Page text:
Summers were spent working at various jobs in Detroit: Bethlehem Steel, Chrysler Stamping Plant, Zug Island (do not ask! It was dirty and had to do with steel production). Yet, we found time to spend with friends at the park, birthday parties, and any other excuse to get together. 

In the summer of 1968, quite spontaneously, we decided to go on a camping trip through northern Michigan, into the Upper Peninsula, across the Sault Sainte Marie locks, across northern Ontario, coming down through Toronto and Hamilton, Ontario, and back home. Four glorious days together, sleeping under the stars. A cherished memory of doing nothing but being together. 

After college and graduate school, we marry and had children. We made a pact early on that we would call each other at the birth of our children, no matter the hour, and we kept that promise!  It did not matter: 1, 2, or 3 o’clock in the morning, those calls were made! We laughed about it every time it came up, even as our children were adults. 

In 1982, our family moved to southern California where my wife and I took positions in the Department of Social Work at Loma Linda University Medical Center and Lynn and his wife Debbie settled comfortably in Berrien Springs. It never stopped anything because we would come to Detroit several times a year to visit my wife Victoria’s parents and always spend time with friends.  If Lynn and Debbie could not come to Detroit, we would talk on the phone; always staying in contact.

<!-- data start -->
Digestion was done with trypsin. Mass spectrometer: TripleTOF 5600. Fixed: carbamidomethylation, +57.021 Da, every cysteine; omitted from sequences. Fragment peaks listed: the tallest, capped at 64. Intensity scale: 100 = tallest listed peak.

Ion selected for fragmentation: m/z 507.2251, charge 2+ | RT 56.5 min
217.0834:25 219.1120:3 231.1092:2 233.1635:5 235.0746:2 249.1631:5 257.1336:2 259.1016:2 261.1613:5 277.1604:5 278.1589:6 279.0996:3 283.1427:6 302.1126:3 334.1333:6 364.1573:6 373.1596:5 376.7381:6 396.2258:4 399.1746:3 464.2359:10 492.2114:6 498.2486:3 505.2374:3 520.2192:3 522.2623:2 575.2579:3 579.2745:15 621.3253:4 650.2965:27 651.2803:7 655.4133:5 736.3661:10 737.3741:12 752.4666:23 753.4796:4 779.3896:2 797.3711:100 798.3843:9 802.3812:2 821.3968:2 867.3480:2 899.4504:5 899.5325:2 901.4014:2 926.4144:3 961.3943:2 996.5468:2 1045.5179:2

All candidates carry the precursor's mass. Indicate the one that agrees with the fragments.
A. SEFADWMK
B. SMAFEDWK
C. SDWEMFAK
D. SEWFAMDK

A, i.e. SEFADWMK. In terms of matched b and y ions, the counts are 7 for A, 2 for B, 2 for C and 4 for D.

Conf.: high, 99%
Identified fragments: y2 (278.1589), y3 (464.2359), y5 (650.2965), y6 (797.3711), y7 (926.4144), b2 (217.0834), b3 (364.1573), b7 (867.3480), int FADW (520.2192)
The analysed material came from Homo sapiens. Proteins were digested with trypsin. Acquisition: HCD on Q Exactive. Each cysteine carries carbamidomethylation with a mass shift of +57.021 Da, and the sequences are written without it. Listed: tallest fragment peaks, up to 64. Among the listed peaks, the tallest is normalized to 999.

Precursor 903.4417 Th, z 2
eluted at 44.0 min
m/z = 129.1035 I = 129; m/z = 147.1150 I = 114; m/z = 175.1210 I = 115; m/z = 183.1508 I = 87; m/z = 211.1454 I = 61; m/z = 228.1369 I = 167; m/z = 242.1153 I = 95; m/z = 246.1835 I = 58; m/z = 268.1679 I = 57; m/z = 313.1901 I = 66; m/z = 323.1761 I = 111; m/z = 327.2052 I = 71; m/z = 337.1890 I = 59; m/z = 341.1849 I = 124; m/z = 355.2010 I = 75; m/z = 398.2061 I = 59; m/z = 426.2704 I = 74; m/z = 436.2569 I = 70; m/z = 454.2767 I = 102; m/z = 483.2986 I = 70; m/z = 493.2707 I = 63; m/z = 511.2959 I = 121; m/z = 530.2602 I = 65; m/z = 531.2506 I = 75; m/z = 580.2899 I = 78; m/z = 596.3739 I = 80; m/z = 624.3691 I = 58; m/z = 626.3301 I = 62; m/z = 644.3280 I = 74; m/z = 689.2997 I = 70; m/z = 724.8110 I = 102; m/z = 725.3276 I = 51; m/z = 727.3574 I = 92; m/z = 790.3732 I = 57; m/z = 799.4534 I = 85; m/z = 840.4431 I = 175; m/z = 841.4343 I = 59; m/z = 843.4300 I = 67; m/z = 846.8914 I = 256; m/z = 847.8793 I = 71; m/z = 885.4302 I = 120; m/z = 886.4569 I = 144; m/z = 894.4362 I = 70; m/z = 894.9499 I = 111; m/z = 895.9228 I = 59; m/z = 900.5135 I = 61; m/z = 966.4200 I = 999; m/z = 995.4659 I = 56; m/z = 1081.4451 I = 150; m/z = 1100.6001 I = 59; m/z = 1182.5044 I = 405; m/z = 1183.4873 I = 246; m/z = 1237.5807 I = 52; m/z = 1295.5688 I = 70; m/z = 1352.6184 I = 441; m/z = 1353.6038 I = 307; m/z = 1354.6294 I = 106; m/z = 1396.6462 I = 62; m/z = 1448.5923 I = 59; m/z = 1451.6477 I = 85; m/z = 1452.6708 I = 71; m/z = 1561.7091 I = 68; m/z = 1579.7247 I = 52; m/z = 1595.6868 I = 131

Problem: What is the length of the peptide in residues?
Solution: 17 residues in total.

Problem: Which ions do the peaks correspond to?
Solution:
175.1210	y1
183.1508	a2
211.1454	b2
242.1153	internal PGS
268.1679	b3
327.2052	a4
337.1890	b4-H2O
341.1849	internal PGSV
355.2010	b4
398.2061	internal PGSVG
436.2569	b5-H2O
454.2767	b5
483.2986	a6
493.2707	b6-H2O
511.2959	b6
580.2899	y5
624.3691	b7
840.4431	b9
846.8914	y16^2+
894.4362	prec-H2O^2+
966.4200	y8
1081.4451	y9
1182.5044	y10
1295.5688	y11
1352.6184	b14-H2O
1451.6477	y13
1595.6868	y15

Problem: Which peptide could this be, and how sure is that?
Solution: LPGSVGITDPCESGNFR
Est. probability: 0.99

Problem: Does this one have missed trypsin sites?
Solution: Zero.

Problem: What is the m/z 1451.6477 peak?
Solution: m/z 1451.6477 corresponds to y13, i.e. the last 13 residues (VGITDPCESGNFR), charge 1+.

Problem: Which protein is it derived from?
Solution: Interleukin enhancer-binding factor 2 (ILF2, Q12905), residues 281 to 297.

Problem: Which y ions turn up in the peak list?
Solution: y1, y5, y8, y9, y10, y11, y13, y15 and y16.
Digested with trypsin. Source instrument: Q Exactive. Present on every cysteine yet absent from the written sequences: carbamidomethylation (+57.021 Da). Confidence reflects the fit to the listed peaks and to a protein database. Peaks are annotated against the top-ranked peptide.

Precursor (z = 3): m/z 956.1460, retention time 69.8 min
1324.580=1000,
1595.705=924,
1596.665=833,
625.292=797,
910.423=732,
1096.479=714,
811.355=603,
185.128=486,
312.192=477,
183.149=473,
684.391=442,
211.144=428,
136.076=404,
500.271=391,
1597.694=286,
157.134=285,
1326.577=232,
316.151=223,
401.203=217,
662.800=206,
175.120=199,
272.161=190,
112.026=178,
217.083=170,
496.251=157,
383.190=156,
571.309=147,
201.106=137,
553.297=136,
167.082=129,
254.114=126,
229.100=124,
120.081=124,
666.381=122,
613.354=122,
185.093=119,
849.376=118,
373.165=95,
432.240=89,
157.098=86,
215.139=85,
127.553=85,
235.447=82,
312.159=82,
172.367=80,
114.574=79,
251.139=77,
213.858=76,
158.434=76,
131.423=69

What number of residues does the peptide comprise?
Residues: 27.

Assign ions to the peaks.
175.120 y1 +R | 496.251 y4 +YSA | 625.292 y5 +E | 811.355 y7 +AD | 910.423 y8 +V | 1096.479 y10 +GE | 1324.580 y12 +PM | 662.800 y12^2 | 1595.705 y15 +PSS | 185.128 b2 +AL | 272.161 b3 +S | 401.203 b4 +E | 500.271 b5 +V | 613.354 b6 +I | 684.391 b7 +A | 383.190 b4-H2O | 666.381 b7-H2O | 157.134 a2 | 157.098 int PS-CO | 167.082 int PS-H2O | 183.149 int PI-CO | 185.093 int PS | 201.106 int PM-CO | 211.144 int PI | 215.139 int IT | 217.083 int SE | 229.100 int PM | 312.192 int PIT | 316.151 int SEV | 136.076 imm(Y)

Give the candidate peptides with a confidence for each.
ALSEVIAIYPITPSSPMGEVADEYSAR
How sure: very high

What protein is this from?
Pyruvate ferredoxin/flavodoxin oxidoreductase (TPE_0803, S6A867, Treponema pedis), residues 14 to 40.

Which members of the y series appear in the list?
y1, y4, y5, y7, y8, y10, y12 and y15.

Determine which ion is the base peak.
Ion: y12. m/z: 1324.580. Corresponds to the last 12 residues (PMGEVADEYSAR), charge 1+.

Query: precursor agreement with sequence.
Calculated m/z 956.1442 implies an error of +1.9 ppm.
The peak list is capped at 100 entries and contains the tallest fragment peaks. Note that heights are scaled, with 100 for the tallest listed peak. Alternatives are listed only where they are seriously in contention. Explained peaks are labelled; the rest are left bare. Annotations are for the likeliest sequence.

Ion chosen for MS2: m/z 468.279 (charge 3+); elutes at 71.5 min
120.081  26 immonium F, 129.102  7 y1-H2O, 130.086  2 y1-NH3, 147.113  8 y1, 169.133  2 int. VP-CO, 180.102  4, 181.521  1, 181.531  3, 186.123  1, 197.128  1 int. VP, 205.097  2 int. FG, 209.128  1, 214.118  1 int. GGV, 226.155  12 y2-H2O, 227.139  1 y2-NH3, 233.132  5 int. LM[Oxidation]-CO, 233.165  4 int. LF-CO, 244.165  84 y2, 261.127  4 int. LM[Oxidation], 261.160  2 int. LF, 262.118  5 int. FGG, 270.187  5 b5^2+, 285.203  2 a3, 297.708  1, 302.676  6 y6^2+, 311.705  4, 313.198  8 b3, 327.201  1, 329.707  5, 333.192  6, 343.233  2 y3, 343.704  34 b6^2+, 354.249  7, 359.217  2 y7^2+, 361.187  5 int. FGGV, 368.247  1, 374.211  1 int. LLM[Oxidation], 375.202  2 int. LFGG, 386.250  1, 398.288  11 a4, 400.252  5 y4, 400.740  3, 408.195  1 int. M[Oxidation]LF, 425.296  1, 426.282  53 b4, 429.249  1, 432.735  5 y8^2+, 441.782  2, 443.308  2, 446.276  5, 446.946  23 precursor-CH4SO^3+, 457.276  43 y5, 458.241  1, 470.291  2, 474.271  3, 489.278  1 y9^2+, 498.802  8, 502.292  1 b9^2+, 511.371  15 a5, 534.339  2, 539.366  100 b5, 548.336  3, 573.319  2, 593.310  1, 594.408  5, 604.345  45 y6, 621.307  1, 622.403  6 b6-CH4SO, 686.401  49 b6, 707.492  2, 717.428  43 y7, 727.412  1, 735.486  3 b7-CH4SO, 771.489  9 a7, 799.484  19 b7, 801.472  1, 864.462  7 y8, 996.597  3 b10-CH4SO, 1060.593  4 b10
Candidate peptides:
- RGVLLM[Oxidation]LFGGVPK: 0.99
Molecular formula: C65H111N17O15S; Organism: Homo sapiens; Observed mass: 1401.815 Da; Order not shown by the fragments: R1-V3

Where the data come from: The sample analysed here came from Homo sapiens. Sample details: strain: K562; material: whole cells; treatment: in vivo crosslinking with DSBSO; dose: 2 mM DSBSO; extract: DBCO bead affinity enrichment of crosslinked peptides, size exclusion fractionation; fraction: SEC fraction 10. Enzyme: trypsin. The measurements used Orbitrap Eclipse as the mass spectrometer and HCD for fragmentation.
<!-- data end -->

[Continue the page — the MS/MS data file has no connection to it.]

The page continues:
In 2019, we had a reunion of sorts in Detroit with Lynn and Debbie, Charles and Miriama Bracken, Daryl and Sandy Moseley, Wendell and Linda Lawrence, Hayward and Enid Penny, and Dale and Dorita West. It was a hilarious time of looking at old photo and teasing each other.  These were good times always to be remembered. We vowed we would get together more often because we are getting older and nothing is guaranteed. How prophetic that turned out to be. 

In late October/early November, I get a call from Lynn suspecting liver cancer. We talk for over a half-hour while he is driving. I chide him a bit, trying to relieve the tension of the moment, telling him he is not such a hotshot diagnostician (knowing full well how great he really is; but I try). We agree to talk again after tests are completed and the results are available. When the diagnosis is confirmed, our journey of brotherhood continues with frequent phone calls of hope, realism, and prayer. He and Debbie are in our prayers twice daily. 

Throughout all these memories, the one that stands above all the rest occurred on Sunday, March 15, 2020. I fly from southern California to South Bend, Indiana, and arrive at 3:30 in the afternoon. I spend all day and night with him and leave Monday afternoon, March 16 to return home. That is the last time I saw him. COVID-19 made it impossible for me to return; plus, I was needed on campus to manage and lead through the crisis that would befall all universities and colleges. We talked the last time two weeks before he died. I have kept his message in my voicemail because I never want to forget his voice; and I will never forget my brother.